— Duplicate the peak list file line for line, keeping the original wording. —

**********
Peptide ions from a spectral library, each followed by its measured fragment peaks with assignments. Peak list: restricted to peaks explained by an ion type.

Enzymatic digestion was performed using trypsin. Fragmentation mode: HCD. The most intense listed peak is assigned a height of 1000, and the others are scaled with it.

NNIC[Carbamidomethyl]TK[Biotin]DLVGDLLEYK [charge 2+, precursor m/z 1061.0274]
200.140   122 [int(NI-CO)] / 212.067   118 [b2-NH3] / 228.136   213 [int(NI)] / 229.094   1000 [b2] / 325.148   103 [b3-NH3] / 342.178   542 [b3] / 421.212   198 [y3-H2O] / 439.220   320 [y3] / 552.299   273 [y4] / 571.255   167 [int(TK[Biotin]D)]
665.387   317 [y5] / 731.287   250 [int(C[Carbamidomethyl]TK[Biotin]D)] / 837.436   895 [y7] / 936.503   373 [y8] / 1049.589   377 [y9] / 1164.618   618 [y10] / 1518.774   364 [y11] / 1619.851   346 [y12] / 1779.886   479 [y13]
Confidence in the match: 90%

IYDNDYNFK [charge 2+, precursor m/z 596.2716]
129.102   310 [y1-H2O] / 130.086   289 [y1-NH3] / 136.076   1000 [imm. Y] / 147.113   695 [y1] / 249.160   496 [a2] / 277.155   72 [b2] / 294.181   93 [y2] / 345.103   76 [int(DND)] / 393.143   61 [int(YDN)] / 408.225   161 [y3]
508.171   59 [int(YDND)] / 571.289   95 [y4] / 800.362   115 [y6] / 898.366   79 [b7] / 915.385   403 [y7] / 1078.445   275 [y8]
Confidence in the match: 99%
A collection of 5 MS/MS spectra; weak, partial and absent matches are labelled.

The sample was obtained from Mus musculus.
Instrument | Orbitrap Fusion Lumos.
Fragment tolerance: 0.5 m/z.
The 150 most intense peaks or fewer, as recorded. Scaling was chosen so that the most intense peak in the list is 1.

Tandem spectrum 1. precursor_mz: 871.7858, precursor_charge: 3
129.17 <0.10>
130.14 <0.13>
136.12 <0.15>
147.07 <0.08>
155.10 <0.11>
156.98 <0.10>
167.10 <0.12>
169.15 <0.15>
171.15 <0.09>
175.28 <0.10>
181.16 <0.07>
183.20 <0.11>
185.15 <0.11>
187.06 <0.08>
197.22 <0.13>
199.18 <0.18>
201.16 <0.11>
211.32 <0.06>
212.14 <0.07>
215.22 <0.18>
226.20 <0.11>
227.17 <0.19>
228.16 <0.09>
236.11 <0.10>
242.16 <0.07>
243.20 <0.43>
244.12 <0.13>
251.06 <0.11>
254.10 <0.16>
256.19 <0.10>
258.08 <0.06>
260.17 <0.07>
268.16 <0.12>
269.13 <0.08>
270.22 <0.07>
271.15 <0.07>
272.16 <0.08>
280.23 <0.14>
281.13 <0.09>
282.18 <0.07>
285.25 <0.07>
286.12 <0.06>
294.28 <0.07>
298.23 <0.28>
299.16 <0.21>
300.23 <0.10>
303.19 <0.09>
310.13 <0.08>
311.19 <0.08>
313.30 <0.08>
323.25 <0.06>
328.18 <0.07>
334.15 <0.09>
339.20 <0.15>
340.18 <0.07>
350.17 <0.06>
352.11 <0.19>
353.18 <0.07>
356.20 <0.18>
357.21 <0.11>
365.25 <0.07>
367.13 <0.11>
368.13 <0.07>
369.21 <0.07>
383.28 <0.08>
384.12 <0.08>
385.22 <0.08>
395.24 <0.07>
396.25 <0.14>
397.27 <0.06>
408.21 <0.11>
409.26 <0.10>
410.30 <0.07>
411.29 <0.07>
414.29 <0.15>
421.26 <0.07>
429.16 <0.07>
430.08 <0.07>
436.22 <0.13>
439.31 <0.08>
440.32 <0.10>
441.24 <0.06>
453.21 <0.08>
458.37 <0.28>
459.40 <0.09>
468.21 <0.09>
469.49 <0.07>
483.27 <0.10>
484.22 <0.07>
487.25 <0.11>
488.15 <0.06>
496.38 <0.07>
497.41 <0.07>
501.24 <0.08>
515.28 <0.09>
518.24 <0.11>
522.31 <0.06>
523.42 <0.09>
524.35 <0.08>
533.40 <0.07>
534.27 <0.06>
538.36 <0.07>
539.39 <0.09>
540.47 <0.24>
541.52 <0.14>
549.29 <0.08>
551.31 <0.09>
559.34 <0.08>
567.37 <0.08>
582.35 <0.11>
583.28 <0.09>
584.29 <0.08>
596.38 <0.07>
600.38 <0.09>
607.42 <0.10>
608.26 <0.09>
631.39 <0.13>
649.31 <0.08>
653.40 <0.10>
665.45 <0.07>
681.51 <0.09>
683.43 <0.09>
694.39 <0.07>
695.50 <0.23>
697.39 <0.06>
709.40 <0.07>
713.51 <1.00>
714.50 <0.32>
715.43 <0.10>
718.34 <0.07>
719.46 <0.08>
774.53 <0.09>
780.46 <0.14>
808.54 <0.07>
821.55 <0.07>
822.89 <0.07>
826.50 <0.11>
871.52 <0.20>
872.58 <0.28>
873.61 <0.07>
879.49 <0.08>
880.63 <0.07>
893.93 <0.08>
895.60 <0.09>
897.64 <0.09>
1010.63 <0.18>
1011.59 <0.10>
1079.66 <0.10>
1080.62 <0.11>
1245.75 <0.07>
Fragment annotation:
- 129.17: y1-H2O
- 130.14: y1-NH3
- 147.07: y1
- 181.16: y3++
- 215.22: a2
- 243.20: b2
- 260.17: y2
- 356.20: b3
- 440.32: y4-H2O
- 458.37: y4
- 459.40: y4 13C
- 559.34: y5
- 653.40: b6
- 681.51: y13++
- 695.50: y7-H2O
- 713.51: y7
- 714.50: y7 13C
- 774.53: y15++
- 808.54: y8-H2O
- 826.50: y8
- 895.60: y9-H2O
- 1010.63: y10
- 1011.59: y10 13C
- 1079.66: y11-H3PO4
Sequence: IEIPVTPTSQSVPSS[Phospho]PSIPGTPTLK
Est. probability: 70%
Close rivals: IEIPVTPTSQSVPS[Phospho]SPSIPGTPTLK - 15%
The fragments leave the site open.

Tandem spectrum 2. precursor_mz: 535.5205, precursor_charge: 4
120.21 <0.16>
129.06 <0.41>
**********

Peptide ions from a spectral library, each followed by its measured fragment peaks with assignments. Peak list: restricted to peaks explained by an ion type.

Enzymatic digestion was performed using trypsin. Fragmentation mode: HCD. The most intense listed peak is assigned a height of 1000, and the others are scaled with it.

NNIC[Carbamidomethyl]TK[Biotin]DLVGDLLEYK [charge 2+, precursor m/z 1061.0274]
200.140   122 [int(NI-CO)] / 212.067   118 [b2-NH3] / 228.136   213 [int(NI)] / 229.094   1000 [b2] / 325.148   103 [b3-NH3] / 342.178   542 [b3] / 421.212   198 [y3-H2O] / 439.220   320 [y3] / 552.299   273 [y4] / 571.255   167 [int(TK[Biotin]D)]
665.387   317 [y5] / 731.287   250 [int(C[Carbamidomethyl]TK[Biotin]D)] / 837.436   895 [y7] / 936.503   373 [y8] / 1049.589   377 [y9] / 1164.618   618 [y10] / 1518.774   364 [y11] / 1619.851   346 [y12] / 1779.886   479 [y13]
Confidence in the match: 90%

IYDNDYNFK [charge 2+, precursor m/z 596.2716]
129.102   310 [y1-H2O] / 130.086   289 [y1-NH3] / 136.076   1000 [imm. Y] / 147.113   695 [y1] / 249.160   496 [a2] / 277.155   72 [b2] / 294.181   93 [y2] / 345.103   76 [int(DND)] / 393.143   61 [int(YDN)] / 408.225   161 [y3]
508.171   59 [int(YDND)] / 571.289   95 [y4] / 800.362   115 [y6] / 898.366   79 [b7] / 915.385   403 [y7] / 1078.445   275 [y8]
Confidence in the match: 99%
A collection of 5 MS/MS spectra; weak, partial and absent matches are labelled.

The sample was obtained from Mus musculus.
Instrument | Orbitrap Fusion Lumos.
Fragment tolerance: 0.5 m/z.
The 150 most intense peaks or fewer, as recorded. Scaling was chosen so that the most intense peak in the list is 1.

Tandem spectrum 1. precursor_mz: 871.7858, precursor_charge: 3
129.17 <0.10>
130.14 <0.13>
136.12 <0.15>
147.07 <0.08>
155.10 <0.11>
156.98 <0.10>
167.10 <0.12>
169.15 <0.15>
171.15 <0.09>
175.28 <0.10>
181.16 <0.07>
183.20 <0.11>
185.15 <0.11>
187.06 <0.08>
197.22 <0.13>
199.18 <0.18>
201.16 <0.11>
211.32 <0.06>
212.14 <0.07>
215.22 <0.18>
226.20 <0.11>
227.17 <0.19>
228.16 <0.09>
236.11 <0.10>
242.16 <0.07>
243.20 <0.43>
244.12 <0.13>
251.06 <0.11>
254.10 <0.16>
256.19 <0.10>
258.08 <0.06>
260.17 <0.07>
268.16 <0.12>
269.13 <0.08>
270.22 <0.07>
271.15 <0.07>
272.16 <0.08>
280.23 <0.14>
281.13 <0.09>
282.18 <0.07>
285.25 <0.07>
286.12 <0.06>
294.28 <0.07>
298.23 <0.28>
299.16 <0.21>
300.23 <0.10>
303.19 <0.09>
310.13 <0.08>
311.19 <0.08>
313.30 <0.08>
323.25 <0.06>
328.18 <0.07>
334.15 <0.09>
339.20 <0.15>
340.18 <0.07>
350.17 <0.06>
352.11 <0.19>
353.18 <0.07>
356.20 <0.18>
357.21 <0.11>
365.25 <0.07>
367.13 <0.11>
368.13 <0.07>
369.21 <0.07>
383.28 <0.08>
384.12 <0.08>
385.22 <0.08>
395.24 <0.07>
396.25 <0.14>
397.27 <0.06>
408.21 <0.11>
409.26 <0.10>
410.30 <0.07>
411.29 <0.07>
414.29 <0.15>
421.26 <0.07>
429.16 <0.07>
430.08 <0.07>
436.22 <0.13>
439.31 <0.08>
440.32 <0.10>
441.24 <0.06>
453.21 <0.08>
458.37 <0.28>
459.40 <0.09>
468.21 <0.09>
469.49 <0.07>
483.27 <0.10>
484.22 <0.07>
487.25 <0.11>
488.15 <0.06>
496.38 <0.07>
497.41 <0.07>
501.24 <0.08>
515.28 <0.09>
518.24 <0.11>
522.31 <0.06>
523.42 <0.09>
524.35 <0.08>
533.40 <0.07>
534.27 <0.06>
538.36 <0.07>
539.39 <0.09>
540.47 <0.24>
541.52 <0.14>
549.29 <0.08>
551.31 <0.09>
559.34 <0.08>
567.37 <0.08>
582.35 <0.11>
583.28 <0.09>
584.29 <0.08>
596.38 <0.07>
600.38 <0.09>
607.42 <0.10>
608.26 <0.09>
631.39 <0.13>
649.31 <0.08>
653.40 <0.10>
665.45 <0.07>
681.51 <0.09>
683.43 <0.09>
694.39 <0.07>
695.50 <0.23>
697.39 <0.06>
709.40 <0.07>
713.51 <1.00>
714.50 <0.32>
715.43 <0.10>
718.34 <0.07>
719.46 <0.08>
774.53 <0.09>
780.46 <0.14>
808.54 <0.07>
821.55 <0.07>
822.89 <0.07>
826.50 <0.11>
871.52 <0.20>
872.58 <0.28>
873.61 <0.07>
879.49 <0.08>
880.63 <0.07>
893.93 <0.08>
895.60 <0.09>
897.64 <0.09>
1010.63 <0.18>
1011.59 <0.10>
1079.66 <0.10>
1080.62 <0.11>
1245.75 <0.07>
Fragment annotation:
- 129.17: y1-H2O
- 130.14: y1-NH3
- 147.07: y1
- 181.16: y3++
- 215.22: a2
- 243.20: b2
- 260.17: y2
- 356.20: b3
- 440.32: y4-H2O
- 458.37: y4
- 459.40: y4 13C
- 559.34: y5
- 653.40: b6
- 681.51: y13++
- 695.50: y7-H2O
- 713.51: y7
- 714.50: y7 13C
- 774.53: y15++
- 808.54: y8-H2O
- 826.50: y8
- 895.60: y9-H2O
- 1010.63: y10
- 1011.59: y10 13C
- 1079.66: y11-H3PO4
Sequence: IEIPVTPTSQSVPSS[Phospho]PSIPGTPTLK
Est. probability: 70%
Close rivals: IEIPVTPTSQSVPS[Phospho]SPSIPGTPTLK - 15%
The fragments leave the site open.

Tandem spectrum 2. precursor_mz: 535.5205, precursor_charge: 4
120.21 <0.16>
129.06 <0.41>